FORT LAUDERDALE, Fla. — Former Florida gubernatorial candidate Andrew Gillum has come out as bisexual.
He made the announcement during an interview aired Monday on the “Tamron Hall Show,” saying, “I don’t identify as gay, but I do identify as bisexual. That is something that I have never shared publicly before.”
Gillum’s disclosure is the latest in a string of candid remarks from the once-rising political star whose life took a different direction in 2018 when he lost the election for Florida governor.
After winning the Democratic nomination for governor with 34% of the vote in a five-way primary, Gillum was thrust into the national spotlight in one of the most watched gubernatorial races in the country. Had he won, he would have been the first Black governor of the nation’s largest swing state.
Since that loss, the former mayor of Tallahassee focused his efforts on engaging voters and increasing voter registration, but he’s had a string of embarrassments.
In 2019, the Florida Ethics Commission fined him $5,000 after investigating his getaways to Costa Rica and New York, with lobbyists picking up most of the costs. Gillum’s attorney Barry Richard said Gillum agreed to a count of accepting a lobbyist’s gift worth more than $100, and that it involved a free boat ride of about an hour-and-a-half for a party of seven around Manhattan.
His public life began to unravel when he made national news earlier this year when Miami Beach police found Gillum vomiting in a hotel bathroom and another man in possible cardiac arrest on the bed. Cops released the bodycam footage and 26 photos showing the inside of the hotel room and the baggies of drugs.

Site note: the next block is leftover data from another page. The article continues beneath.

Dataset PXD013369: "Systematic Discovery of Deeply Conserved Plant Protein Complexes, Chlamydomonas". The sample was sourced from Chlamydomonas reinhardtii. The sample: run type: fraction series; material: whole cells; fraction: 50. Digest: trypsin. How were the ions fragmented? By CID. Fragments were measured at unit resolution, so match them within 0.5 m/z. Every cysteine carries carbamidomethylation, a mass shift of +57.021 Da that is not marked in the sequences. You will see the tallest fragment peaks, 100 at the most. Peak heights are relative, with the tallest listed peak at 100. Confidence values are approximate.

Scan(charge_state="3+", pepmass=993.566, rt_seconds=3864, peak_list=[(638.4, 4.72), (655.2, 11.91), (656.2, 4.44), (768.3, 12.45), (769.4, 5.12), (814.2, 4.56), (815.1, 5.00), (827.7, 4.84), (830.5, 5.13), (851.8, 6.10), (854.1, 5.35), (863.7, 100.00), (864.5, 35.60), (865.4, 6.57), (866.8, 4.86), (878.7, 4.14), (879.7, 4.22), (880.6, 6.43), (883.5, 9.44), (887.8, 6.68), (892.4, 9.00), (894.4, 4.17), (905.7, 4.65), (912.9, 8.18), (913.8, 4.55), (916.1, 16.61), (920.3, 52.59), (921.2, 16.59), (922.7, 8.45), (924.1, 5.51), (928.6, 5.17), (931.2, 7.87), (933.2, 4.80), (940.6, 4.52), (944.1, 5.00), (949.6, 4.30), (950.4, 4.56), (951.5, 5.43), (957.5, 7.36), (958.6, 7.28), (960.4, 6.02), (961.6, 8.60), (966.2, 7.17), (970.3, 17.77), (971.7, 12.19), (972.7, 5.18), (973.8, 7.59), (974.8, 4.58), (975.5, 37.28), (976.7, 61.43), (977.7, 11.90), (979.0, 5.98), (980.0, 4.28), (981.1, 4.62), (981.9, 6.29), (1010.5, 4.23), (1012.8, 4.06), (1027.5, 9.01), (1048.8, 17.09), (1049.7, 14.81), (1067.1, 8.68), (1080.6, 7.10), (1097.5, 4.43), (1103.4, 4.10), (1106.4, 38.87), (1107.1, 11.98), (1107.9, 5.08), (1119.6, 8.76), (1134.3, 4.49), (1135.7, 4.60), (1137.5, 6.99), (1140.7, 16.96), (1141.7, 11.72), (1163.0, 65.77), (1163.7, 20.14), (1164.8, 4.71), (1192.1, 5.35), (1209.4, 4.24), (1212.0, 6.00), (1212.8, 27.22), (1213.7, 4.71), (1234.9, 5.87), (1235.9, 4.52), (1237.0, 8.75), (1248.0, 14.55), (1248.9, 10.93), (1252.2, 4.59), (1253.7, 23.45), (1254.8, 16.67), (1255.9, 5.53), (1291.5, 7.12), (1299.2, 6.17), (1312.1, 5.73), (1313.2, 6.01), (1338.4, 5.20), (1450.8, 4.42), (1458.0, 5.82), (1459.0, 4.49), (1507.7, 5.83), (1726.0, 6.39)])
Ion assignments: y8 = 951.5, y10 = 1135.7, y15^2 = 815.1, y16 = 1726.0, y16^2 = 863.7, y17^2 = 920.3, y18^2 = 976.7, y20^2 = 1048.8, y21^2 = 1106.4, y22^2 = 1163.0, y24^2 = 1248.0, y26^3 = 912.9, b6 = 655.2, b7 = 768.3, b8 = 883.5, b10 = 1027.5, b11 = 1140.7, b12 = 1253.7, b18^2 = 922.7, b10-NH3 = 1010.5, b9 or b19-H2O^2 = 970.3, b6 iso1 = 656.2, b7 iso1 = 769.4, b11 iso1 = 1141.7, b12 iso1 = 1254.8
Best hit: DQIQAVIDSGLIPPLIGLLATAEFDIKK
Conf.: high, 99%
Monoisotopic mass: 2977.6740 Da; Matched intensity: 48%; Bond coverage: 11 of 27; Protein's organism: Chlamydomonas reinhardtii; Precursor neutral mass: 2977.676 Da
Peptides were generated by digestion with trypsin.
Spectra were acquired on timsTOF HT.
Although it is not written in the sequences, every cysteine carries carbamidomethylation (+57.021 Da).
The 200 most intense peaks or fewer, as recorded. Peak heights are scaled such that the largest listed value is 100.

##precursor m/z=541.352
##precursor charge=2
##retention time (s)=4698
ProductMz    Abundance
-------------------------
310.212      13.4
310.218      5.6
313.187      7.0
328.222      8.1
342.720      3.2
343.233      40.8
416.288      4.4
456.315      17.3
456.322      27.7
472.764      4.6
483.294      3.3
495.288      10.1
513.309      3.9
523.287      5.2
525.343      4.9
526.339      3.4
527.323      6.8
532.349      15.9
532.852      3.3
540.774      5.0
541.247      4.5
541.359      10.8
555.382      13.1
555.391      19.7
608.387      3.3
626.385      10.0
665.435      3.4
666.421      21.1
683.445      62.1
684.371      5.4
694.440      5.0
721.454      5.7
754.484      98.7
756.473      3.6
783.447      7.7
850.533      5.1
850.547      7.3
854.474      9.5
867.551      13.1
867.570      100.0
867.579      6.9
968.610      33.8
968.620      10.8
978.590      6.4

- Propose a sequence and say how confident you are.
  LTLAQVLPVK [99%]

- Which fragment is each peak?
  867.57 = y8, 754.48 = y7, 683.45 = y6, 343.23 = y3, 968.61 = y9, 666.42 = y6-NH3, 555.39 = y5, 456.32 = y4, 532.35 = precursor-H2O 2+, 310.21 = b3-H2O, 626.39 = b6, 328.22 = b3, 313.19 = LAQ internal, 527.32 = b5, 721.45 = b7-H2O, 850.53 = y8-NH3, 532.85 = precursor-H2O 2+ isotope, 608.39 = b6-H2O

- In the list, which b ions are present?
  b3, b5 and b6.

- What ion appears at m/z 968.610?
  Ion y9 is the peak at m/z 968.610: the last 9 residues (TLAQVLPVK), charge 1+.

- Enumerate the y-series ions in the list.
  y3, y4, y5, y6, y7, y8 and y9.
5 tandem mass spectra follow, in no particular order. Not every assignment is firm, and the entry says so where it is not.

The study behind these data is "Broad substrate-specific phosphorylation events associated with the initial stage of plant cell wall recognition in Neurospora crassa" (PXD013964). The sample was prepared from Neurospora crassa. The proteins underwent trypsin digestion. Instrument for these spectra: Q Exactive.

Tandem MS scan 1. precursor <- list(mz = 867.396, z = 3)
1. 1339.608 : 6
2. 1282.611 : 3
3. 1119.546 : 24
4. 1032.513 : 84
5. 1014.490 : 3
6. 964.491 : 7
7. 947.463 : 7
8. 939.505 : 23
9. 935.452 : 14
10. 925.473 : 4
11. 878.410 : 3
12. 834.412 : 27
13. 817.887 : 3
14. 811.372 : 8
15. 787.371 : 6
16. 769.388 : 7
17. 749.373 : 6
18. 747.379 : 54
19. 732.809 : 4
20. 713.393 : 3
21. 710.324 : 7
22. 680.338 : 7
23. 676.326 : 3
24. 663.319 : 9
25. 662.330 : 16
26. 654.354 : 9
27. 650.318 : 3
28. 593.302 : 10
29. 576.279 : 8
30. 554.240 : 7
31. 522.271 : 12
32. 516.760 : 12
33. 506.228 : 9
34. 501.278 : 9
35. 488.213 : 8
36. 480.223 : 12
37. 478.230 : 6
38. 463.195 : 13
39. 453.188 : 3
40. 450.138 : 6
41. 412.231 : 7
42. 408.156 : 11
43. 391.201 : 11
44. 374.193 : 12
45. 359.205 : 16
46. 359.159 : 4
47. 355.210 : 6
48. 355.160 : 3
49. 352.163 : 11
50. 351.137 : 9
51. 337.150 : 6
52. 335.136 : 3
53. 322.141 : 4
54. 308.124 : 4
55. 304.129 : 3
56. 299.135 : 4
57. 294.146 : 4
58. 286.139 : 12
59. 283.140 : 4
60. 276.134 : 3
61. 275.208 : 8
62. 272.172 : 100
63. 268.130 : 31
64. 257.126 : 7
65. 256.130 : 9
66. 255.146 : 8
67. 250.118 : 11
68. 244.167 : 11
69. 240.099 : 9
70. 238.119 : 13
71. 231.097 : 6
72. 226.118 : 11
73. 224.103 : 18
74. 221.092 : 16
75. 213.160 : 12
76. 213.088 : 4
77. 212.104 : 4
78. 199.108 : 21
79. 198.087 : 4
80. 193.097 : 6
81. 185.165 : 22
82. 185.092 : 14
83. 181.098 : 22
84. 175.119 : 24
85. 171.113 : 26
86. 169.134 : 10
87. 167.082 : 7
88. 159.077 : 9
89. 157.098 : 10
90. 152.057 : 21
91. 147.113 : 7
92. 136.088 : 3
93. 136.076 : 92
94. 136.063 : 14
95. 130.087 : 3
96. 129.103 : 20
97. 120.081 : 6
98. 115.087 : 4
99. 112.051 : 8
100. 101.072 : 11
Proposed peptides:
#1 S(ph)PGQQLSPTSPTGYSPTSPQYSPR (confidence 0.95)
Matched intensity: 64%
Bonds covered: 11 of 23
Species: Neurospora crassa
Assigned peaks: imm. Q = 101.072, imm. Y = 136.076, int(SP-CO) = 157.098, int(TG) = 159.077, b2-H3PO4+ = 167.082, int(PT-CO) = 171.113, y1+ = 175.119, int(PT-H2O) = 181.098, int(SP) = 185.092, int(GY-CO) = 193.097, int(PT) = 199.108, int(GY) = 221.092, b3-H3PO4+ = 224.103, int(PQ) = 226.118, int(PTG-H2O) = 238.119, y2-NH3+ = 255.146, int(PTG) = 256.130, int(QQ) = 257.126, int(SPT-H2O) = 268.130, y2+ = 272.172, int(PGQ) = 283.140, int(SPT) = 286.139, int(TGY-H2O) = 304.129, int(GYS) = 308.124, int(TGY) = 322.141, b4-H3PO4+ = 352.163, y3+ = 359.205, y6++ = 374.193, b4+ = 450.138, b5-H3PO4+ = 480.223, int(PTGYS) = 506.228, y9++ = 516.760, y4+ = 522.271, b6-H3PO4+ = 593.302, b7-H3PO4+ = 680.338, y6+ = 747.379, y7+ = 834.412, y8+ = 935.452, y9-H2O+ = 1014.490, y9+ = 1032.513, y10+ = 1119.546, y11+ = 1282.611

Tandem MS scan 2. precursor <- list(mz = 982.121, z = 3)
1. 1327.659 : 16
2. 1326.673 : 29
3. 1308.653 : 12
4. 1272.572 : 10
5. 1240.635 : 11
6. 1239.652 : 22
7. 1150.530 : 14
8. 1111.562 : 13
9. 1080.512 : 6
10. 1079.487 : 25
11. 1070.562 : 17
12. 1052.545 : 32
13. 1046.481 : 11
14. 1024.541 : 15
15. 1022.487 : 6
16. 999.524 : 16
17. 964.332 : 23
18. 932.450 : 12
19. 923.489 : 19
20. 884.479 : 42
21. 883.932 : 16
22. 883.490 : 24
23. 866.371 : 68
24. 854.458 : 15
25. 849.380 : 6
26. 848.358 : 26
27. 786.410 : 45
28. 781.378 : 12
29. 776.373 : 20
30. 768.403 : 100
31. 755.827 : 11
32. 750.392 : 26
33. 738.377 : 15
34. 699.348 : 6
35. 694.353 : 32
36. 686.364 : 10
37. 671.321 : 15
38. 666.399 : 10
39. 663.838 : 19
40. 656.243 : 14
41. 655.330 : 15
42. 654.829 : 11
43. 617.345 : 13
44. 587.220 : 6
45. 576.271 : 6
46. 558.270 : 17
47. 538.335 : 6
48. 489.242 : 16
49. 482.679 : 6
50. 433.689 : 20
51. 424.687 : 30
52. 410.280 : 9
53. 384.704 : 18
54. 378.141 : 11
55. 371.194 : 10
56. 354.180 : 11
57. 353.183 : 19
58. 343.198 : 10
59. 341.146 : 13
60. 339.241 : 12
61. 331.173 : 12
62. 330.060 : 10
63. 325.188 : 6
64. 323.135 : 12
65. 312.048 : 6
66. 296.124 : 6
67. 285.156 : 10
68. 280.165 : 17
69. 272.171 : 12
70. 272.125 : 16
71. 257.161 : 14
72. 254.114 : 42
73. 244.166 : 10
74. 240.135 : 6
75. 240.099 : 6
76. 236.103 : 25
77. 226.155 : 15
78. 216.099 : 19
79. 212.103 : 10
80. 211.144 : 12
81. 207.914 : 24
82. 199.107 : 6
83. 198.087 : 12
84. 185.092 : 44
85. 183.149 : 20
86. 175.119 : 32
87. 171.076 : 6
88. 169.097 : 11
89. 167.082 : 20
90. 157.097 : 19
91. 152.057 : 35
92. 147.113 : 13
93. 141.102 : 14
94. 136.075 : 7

Gillum, according to the police report, “was unable to communicate with officers due to his inebriated state.”
After the Miami Beach incident, he entered rehab.
“This has been a wake-up call for me,” the married father of three said in a written statement at the time. “Since my race for governor ended, I fell into a depression that has led to alcohol abuse.
“I witnessed my father suffer from alcoholism, and I know the damaging effects it can have when untreated. I also know that alcoholism is often a symptom of deeper struggles.”
In a personal post on Instagram in July, he said the depression he felt after his narrowly losing the 2018 race for governor manifested itself in addiction. Gillum didn’t offer any hints as to what he would do next, though he said that he’s writing, for now on a personal level.
Books are often a way for people who’ve had public crises to attempt public redemption and re-enter public life.
In the interview that talked about the spiral of his life after the election, Gillum said he knows what people assume about what he did in that in that hotel room, and he hadn’t consented to the photos. He said much of his recovery has been about “trying to get over shame.”
©2020 Sun Sentinel (Fort Lauderdale, Fla.)